What is the most memorable interview question you have ever been asked or wanted to have asked of you, how did you answer it?

This honor goes to Ellen M. George. In a November 2008 interview for Author's Den, Ellen asked me, "Would you like the book [the Scoloderus Conspiracy] made into a movie or mini-series?"

My answer: No. Books are profoundly personal experiences. A well-written story invites the reader to co-construct the experience with the author. When I tell my readers about a man or a woman, I intentionally use very few details. That character becomes an image, a voice, and a personality from that reader’s life experience. The reader and I co-create the characters; we co-design the rooms, the landscapes, and even the food that will be served at a meal. If I do it right, the reader will have vivid recollections of the story that I didn’t write. A reader once told me she started to tell a story from the book as if it was something that had happened to a friend; but she stopped herself when she remembered it wasn’t real. I was so flattered. Scoloderus is a different experience for each person who reads it because the drama is also his or her drama. Another reader called my home one evening and said she couldn’t sleep until she knew if some of the characters were going to be all right. I want people to be engrossed in my stories and that can only happen with reading. Reading nurtures our imagination and opens possibilities for us to explore. Reading engages us in asking questions; movies present the answers. I would like to add quickly that Peter Jackson’s adaptation of Tolkien’s “Lord of the Rings,” stands as an exception to this and if Jackson approached me on adapting Scoloderus to the screen and he had a few hundred million dollars, I might reconsider my position on this issue.

Why was it memorable?

This question provided the opportunity to talk about the importance of reading. Reading is one of life's greatest experiences.

Reading is intimate. When we read, we make private connections with ideas, feelings, places, and people. Each step away from reading takes us further from the many rewards of this personal encounter.

Books are passports into worlds of boundless possibilities. Movies, television, and--to a slightly lesser extent--audio books, are similar to visiting a country as part of a tour group. You get on the bus, you get off the bus, you listen to the tour guide, take a few pictures, and get back on the bus. Someone else has decided what you will do and see, and they have decided when you will arrive and when you will depart. Reading is a sports car on a winding road in wine country at twilight. Reading is sitting on an outcropping 11,000 feet above sea level in the Colorado Rockies, watching the sunrise as the Aspen trees leaves quake and quiver in the cold morning breeze. Reading plays out the drama on the landscape of your mind with your most private images.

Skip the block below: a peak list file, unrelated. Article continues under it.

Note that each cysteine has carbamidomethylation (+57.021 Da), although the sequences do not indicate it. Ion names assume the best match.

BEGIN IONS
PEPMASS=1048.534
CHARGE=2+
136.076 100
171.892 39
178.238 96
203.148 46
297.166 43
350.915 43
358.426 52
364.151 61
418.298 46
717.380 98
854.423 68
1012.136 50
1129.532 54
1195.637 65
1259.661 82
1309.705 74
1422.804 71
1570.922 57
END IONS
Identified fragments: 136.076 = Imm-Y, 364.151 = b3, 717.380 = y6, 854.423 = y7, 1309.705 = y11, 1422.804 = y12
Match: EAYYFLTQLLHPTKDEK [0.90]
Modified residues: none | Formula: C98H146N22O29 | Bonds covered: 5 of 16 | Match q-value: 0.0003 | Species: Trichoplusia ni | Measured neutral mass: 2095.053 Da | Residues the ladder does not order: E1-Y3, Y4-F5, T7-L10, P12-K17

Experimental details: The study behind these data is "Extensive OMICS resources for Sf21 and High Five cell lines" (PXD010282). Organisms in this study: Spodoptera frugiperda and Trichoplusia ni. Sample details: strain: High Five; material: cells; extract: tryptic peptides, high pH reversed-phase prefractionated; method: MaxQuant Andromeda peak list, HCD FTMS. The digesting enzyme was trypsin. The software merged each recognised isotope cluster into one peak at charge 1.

A friend of mine once told me that in one scene in Scoloderus, as the balloon was rising, she saw a brilliant red sky, then she stopped, looked at me and said, "I think I just made that up, didn't I?" I told her, "You have no idea how happy that makes me."

Author's Disclaimer

I do not object to movies, television, or audio books. I do not object to fast food, Wonderbread, or wine sold in boxes. I do enjoy homemade pizza, baking my own French bread, a good chardonnay or seyval, and roasting my own coffee. I do object to frozen pizza and instant coffee.

What is the most interesting insight you have had while working on one of your books, short stories, or poems?

I have worked in a variety of settings. I have worked for state governments, the US Army, and the federal government. In my experience, senior people in very important positions, routinely lied about programs and services. Deceit was everywhere; research did not shape policy-making, policies determined what the researchers were allowed/required to report. Flattery overruled honesty throughout government and career-tending was the status-quo. (At least, that was the case in the eighties and nineties.)

I left government work for higher education only to discover that the 'Ivory Towers' were even more treacherous. As one dean told me, "In higher education, the politics are so dirty because the stakes are so low."

As I was finishing the edits of the Scoloderus Conspiracy, I realized the one principle that accounts for these problems in government and higher education. It remains my greatest insight into the workings of life in bureaucracies. I made it the opening words in the book and I credited my famous scientist, Andrea Baica, with the observation:

Ambitious people understand intelligent people far better than intelligent people understand ambitious people; therefore, ambition will always triumph over intelligence. Once you appreciate this reality, civilization becomes clearer and unfortunately, more distressing.